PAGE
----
Fishin’ Hole Nature

Article and photos by Bronwyn Clear, Certified Texas Master Naturalist

Fine Desserts

“… I like worms and bugs and dirt
I think they make a fine dessert”
– by Arlo Disarray

At the very heart of it, swarms of insects and lots of worms are absolutely crucial to the survival of our birds. The importance of these food sources to our bird world is greatly underappreciated.

Birds are sometimes classified by what they eat. Herbivores feed on plants, berries, fruit and seed. (They can be split up endlessly into granivores, nectivores and other definitions.) Carnivores eat flesh and insects (and can also be split into insectivores, piscivores, etc). And finally there are omnivores, who eat it all! We humans are omnivores, and the reality is that most birds are too.

Rarely if ever will you see a bluebird at your seed feeder since they eat mostly insects and worms. Except…there’s that ‘except’ word…what birds eat depends on the season, what is readily available, if they are raising chicks, and what they like to eat. For example, in spring and summer the diets of our Eastern Bluebirds are 80% insects and worms because bluebirds like them, and they need high protein for breeding and raising their chicks. Also, insects and worms are plentiful during that time. But in winter an Eastern Bluebird’s diet switches to mostly fruits and berries, such as hackberries, wild grapes, yaupon berries or poison ivy berries. There are not as many insects in winter, and in the cold temperatures birds go to high sugar food sources to fuel their metabolisms. Therefore bluebirds are true omnivores, but you probably will never see them at your seed feeders.

A different example is the Northern Cardinal. They love seeds better than insects. When available, seed makes up most of their diet, and you will see them at your seed feeders in droves! But they also eat insects and worms. When feeding chicks they give them insects of all sizes, big and little! So cardinals are omnivores too, but unlike bluebirds you will definitely see them at your seed feeders.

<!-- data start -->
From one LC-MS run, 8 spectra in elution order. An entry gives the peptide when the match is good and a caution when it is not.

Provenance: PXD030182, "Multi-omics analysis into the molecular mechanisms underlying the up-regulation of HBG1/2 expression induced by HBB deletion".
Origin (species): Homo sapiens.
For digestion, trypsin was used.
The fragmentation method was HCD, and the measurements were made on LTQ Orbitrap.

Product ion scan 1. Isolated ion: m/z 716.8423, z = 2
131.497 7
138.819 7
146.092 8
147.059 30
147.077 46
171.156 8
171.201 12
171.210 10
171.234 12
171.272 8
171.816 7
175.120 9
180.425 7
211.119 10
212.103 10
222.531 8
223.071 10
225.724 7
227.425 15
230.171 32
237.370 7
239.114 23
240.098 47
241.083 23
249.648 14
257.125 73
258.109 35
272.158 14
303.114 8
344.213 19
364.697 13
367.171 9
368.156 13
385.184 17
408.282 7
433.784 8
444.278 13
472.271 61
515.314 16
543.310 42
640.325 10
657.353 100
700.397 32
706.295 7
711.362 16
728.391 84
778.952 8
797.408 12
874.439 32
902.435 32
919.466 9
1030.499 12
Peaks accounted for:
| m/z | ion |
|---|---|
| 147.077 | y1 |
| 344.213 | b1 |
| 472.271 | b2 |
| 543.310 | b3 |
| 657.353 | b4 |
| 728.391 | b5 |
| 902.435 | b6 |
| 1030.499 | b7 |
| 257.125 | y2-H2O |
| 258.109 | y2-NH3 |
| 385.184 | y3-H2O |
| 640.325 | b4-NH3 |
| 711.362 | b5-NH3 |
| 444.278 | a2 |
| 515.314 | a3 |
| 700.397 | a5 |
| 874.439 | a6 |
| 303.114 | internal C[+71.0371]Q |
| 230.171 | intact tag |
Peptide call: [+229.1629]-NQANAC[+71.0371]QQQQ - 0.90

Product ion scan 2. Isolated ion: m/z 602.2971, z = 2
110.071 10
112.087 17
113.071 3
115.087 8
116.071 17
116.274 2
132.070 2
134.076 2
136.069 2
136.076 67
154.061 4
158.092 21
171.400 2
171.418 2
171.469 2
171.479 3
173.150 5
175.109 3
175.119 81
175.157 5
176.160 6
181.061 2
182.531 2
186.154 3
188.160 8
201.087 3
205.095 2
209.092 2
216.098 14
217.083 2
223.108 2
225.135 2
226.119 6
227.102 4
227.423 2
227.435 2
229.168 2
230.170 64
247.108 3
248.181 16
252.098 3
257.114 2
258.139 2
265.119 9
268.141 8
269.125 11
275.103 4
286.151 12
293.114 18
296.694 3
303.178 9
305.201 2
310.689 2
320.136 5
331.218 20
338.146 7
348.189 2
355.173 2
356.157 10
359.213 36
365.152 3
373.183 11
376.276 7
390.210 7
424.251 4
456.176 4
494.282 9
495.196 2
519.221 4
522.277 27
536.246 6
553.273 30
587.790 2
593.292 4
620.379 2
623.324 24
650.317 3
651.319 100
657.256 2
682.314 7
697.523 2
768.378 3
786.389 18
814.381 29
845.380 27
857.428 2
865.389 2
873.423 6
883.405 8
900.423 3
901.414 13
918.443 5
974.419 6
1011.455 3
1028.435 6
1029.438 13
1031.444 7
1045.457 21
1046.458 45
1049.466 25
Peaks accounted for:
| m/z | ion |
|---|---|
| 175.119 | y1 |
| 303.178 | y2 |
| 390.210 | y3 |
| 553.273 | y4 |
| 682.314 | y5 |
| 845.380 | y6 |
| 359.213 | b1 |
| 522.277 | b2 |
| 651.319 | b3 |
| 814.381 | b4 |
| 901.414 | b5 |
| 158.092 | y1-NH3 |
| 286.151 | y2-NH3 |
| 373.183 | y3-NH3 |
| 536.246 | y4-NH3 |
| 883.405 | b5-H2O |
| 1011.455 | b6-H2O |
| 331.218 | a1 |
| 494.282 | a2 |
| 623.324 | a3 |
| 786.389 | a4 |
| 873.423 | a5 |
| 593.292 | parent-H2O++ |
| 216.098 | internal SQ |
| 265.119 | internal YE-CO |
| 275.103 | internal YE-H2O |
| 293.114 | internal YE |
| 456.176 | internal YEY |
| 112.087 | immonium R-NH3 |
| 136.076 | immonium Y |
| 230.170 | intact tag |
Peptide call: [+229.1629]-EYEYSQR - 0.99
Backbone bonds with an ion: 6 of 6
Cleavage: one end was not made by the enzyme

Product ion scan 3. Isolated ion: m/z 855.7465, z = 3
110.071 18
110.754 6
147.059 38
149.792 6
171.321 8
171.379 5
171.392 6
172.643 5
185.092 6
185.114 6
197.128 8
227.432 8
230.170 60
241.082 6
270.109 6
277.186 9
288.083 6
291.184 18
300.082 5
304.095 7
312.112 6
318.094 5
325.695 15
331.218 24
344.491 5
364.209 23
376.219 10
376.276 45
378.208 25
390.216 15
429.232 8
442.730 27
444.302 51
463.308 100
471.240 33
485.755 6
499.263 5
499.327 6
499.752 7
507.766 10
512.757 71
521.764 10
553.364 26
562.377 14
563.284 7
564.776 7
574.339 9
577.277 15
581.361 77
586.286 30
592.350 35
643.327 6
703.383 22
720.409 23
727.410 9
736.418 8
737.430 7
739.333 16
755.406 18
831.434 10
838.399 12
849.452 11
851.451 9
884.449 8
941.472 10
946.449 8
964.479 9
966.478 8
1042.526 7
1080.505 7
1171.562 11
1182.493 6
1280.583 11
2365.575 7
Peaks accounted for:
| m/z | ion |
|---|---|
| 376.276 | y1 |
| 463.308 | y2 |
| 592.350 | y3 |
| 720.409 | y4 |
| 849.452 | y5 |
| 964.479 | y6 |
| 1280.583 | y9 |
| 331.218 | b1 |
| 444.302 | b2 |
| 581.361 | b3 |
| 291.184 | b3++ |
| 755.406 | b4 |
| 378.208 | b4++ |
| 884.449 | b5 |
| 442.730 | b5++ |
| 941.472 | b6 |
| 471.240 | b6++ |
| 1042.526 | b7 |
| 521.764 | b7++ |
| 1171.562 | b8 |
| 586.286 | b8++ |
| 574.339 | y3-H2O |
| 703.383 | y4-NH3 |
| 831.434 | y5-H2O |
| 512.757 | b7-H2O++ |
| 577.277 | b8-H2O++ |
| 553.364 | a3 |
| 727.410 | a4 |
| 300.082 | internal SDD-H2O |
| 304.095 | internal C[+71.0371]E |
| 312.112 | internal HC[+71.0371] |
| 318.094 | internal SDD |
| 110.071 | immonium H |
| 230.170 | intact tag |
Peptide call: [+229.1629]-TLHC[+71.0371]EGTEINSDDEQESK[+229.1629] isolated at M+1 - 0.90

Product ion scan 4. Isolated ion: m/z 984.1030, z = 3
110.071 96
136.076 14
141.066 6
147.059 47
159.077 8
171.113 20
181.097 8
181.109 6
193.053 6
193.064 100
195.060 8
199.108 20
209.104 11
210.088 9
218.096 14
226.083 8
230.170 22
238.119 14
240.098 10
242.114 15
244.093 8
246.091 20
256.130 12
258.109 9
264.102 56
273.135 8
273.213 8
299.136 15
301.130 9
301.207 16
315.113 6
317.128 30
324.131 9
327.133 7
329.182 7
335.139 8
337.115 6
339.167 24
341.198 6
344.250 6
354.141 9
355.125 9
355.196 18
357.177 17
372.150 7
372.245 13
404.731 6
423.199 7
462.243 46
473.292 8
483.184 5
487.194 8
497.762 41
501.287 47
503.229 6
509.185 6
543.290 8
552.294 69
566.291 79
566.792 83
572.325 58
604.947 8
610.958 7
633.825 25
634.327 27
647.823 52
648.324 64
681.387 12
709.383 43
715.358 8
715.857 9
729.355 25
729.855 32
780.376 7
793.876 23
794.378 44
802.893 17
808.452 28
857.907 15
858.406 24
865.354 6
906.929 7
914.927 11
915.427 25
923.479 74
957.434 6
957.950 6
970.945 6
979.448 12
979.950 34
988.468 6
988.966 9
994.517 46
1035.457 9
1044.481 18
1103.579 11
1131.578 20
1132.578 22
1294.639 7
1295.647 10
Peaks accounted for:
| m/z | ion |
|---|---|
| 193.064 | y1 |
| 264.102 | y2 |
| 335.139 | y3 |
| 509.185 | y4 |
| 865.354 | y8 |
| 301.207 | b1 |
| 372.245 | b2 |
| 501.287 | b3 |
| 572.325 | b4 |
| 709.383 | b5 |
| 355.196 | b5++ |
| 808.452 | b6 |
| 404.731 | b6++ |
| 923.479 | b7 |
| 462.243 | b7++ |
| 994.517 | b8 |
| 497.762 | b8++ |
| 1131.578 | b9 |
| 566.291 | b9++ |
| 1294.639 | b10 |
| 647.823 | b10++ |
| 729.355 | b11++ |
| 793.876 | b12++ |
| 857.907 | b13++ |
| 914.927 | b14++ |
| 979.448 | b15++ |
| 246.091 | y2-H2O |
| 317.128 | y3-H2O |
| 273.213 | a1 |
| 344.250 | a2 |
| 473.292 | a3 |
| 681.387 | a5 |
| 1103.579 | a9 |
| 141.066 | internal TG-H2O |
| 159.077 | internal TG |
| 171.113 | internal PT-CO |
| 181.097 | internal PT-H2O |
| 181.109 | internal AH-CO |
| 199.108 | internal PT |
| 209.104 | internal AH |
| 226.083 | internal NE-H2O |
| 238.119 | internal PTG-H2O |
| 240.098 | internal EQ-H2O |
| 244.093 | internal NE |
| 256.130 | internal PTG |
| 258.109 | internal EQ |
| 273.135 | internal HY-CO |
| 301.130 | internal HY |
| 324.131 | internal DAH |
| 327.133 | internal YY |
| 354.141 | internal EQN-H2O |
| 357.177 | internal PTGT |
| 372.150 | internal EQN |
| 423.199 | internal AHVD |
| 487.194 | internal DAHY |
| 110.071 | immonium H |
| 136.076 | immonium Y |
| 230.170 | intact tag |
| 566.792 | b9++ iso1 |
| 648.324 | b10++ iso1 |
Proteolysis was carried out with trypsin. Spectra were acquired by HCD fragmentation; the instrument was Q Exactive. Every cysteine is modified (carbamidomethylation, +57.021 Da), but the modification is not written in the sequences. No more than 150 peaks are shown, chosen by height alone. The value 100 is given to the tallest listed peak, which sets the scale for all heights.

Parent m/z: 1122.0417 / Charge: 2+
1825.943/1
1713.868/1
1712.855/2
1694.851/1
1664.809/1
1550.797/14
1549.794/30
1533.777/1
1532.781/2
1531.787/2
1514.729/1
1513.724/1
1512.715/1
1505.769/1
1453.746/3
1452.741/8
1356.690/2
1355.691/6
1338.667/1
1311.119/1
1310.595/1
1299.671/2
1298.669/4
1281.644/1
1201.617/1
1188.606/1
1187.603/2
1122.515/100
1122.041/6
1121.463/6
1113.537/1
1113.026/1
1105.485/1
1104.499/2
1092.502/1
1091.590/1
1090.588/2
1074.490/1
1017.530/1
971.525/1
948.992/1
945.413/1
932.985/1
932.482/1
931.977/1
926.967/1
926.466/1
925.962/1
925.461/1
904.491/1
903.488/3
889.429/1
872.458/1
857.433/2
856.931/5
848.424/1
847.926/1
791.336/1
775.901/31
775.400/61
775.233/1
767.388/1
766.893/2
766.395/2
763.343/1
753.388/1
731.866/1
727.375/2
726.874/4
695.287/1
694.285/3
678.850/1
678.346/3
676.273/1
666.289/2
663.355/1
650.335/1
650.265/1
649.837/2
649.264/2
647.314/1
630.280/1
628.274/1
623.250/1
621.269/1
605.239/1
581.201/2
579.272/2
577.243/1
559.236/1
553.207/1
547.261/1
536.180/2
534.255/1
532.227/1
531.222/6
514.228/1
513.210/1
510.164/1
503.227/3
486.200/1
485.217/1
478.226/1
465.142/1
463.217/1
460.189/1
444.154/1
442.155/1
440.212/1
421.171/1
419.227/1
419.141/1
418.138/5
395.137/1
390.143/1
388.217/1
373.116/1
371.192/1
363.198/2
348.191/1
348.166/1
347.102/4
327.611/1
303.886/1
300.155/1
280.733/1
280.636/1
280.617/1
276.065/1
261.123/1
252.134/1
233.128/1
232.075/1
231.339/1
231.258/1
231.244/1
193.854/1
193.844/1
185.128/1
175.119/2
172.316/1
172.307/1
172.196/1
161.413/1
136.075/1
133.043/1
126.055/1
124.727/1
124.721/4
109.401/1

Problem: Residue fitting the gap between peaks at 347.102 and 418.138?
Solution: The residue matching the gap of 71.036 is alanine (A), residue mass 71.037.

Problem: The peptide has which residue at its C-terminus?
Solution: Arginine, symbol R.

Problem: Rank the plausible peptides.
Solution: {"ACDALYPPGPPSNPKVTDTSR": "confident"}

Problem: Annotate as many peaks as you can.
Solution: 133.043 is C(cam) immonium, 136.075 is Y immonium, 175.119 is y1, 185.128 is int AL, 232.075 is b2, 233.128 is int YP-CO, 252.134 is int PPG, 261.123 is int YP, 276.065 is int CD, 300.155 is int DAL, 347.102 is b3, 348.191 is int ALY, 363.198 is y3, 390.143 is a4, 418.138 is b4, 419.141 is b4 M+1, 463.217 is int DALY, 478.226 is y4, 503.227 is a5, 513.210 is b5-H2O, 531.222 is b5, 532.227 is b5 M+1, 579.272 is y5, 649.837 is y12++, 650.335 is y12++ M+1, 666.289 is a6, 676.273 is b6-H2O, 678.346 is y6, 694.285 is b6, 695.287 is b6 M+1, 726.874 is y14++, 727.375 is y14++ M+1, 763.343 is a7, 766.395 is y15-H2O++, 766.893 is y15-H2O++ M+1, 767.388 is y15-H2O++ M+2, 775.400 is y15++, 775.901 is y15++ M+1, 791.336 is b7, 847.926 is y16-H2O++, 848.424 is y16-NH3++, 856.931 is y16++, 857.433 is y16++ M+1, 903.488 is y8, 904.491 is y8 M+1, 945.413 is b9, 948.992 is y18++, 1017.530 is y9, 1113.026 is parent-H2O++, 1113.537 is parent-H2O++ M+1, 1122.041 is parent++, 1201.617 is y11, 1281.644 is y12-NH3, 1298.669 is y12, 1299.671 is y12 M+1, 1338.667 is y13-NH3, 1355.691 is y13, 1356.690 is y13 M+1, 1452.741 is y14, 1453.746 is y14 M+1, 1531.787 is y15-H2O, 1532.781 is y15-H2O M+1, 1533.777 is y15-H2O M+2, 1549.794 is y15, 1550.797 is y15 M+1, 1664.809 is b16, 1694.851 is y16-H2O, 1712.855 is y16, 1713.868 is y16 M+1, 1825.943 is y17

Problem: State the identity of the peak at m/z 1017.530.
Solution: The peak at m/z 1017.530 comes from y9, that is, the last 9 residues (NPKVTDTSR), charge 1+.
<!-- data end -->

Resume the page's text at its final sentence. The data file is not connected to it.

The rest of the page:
In the springtime a damp healthy yard should have 10 worms per cubic foot. This provides a good worm supply for birds and for robust gardens. However, determining a healthy supply of insects is harder to do. Since so many insects are annoying and even dangerous to us humans, we are happy to eliminate them. Some studies indicate that our insect populations are declining, but if they decline, our bird populations will likely decline with them. This would be disastrous! Most birds need insects and worms, even the birds that eat mainly seed. As you use insecticides and pesticides on your yards and gardens this year, please keep in mind that there needs to be a balance between keeping humans safe from disease, and also keeping birds safely fed. Bugs and worms are extremely important to our bird populations and our ecosystems.

Learn more about the incredible nature in our area by joining a chapter of the Texas Master Naturalist organization. To find a chapter close to you, or to read about the state program, go online to www.txmn.org. Volunteer and get involved!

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It took 5 minutes for the male Eastern Bluebird to wrestle his worm into submission. He has a family to feed, and worms don’t fight back!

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A caterpillar meal is just exactly what this bluebird momma’s chicks need.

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This large handsome juvenile Yellow Crowned Night Heron slurps up worms like they are spaghetti. For the better part of an hour he sucked down worms, and added some side dishes of insects.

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A bright green insect caught this Mockingbird’s attention.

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Although they prefer larger catches, crows eat worms and insects too. Here this crow thought he had a worm, but all he found was a skinny brown stem.